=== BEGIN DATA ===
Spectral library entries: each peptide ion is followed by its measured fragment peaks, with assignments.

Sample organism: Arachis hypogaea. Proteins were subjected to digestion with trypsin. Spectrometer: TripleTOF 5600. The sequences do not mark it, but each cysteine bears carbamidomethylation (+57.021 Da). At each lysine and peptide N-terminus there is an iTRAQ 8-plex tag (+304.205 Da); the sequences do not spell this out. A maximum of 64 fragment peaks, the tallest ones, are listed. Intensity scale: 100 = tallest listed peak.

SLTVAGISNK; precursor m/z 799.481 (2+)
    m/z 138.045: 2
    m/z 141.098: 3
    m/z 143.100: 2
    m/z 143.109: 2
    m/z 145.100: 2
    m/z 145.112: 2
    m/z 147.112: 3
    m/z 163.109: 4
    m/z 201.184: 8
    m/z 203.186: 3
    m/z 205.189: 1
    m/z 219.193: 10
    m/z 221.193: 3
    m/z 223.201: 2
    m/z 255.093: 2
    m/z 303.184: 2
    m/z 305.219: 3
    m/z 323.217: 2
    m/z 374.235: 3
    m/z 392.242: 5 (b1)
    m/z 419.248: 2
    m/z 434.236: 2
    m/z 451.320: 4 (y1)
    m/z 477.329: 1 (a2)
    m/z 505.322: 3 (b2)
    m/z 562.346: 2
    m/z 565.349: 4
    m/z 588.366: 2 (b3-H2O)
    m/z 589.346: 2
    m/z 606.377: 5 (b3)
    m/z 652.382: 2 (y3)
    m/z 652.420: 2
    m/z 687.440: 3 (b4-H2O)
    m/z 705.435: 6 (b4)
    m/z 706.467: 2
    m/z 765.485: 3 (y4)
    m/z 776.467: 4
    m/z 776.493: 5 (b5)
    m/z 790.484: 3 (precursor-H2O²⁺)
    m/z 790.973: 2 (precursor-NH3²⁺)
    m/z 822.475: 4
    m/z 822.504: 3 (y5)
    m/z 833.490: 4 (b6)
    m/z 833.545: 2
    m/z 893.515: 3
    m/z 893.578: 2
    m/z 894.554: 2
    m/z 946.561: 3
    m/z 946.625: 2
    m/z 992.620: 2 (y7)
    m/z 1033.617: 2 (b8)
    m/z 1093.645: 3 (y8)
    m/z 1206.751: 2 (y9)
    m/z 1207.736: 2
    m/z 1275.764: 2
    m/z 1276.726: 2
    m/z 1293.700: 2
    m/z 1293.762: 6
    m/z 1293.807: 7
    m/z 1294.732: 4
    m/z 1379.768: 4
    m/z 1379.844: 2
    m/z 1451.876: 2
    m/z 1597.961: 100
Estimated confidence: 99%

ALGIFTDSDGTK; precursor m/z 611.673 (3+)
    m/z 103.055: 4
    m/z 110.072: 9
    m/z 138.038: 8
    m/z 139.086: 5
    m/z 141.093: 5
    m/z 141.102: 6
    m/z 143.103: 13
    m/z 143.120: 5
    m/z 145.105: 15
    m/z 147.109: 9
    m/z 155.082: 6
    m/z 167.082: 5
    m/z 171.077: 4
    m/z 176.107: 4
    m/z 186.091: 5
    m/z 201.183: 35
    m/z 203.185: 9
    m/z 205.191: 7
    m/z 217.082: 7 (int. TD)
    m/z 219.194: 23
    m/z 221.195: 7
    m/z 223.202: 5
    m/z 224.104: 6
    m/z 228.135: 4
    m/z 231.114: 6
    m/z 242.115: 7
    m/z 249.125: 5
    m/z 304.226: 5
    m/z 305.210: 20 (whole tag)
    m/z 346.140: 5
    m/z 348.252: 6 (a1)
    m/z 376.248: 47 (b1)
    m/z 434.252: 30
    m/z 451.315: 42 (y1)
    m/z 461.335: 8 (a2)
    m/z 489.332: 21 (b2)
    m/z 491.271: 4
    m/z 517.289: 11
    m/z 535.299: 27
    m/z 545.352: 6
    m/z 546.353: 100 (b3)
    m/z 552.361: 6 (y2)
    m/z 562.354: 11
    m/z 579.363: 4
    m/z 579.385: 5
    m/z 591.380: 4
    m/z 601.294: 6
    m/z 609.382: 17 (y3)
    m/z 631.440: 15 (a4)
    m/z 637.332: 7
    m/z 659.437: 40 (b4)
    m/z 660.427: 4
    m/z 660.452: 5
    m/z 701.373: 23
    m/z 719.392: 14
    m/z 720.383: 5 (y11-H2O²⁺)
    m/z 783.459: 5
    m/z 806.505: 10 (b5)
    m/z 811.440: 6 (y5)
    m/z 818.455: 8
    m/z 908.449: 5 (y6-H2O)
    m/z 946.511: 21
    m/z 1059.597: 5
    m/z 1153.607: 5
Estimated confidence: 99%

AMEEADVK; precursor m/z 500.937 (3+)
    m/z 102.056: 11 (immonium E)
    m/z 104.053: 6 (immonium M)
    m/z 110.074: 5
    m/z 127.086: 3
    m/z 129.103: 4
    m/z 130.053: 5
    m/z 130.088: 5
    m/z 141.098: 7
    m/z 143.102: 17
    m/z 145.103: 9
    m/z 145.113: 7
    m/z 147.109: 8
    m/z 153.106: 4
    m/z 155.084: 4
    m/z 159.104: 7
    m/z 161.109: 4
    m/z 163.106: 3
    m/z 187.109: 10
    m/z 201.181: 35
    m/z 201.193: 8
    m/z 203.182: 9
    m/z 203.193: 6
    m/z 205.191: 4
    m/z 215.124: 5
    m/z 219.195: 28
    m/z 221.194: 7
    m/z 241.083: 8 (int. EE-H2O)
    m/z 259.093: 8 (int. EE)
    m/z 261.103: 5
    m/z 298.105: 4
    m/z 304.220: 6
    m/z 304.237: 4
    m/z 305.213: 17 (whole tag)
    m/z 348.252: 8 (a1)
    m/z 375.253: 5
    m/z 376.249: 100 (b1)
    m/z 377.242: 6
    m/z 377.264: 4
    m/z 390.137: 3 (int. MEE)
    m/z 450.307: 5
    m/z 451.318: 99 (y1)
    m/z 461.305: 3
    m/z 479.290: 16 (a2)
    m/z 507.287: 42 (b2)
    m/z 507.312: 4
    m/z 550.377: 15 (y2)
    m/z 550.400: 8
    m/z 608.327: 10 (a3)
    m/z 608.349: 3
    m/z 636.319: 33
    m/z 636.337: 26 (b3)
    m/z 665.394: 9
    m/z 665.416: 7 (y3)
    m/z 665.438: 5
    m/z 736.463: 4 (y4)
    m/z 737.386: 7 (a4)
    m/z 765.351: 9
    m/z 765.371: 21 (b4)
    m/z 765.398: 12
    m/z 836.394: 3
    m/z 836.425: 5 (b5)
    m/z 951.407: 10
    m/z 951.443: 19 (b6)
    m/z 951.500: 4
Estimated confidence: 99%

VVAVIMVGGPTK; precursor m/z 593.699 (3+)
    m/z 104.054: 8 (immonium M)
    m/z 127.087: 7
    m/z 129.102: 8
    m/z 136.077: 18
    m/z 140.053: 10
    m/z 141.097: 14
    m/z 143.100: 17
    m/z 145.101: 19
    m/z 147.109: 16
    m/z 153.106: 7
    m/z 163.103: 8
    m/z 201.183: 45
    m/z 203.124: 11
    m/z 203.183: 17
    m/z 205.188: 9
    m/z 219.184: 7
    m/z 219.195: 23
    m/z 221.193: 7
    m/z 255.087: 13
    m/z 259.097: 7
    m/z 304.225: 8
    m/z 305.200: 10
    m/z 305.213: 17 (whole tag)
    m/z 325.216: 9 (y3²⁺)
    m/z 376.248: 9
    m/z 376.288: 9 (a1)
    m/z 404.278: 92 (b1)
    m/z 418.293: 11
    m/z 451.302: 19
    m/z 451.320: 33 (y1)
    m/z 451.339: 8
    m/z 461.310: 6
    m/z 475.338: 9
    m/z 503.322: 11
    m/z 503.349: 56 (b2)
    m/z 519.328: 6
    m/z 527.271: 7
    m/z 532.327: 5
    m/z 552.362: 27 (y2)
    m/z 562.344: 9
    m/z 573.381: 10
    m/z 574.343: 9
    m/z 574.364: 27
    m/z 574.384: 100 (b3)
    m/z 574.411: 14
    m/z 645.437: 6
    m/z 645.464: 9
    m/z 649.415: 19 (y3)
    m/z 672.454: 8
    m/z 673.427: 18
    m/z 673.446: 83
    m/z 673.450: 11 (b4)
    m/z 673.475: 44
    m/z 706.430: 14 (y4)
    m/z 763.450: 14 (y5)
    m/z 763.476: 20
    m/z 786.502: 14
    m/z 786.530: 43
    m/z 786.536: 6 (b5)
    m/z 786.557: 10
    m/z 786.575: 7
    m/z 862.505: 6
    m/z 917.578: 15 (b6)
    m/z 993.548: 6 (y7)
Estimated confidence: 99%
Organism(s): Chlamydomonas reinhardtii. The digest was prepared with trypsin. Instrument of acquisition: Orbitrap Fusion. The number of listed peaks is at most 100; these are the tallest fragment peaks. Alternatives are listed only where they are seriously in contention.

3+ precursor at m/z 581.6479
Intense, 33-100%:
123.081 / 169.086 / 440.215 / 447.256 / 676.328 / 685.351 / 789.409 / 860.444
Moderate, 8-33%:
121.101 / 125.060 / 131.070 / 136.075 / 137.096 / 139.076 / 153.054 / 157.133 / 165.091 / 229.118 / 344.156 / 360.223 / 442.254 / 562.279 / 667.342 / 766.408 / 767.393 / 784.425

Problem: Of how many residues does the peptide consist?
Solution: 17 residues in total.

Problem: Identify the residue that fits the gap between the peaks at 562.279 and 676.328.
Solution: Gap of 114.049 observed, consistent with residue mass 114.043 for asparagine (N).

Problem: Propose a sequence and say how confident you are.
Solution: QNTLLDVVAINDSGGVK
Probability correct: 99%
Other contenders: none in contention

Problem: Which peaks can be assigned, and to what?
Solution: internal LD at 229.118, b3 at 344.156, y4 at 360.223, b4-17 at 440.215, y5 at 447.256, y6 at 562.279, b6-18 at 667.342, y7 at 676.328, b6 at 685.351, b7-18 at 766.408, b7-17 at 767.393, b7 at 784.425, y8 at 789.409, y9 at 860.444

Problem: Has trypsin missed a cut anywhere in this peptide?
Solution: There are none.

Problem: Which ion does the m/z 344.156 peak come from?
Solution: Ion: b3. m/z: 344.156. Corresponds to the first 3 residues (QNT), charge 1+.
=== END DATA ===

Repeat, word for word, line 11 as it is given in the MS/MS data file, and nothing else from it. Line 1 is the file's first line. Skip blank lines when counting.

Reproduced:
    m/z 163.109: 4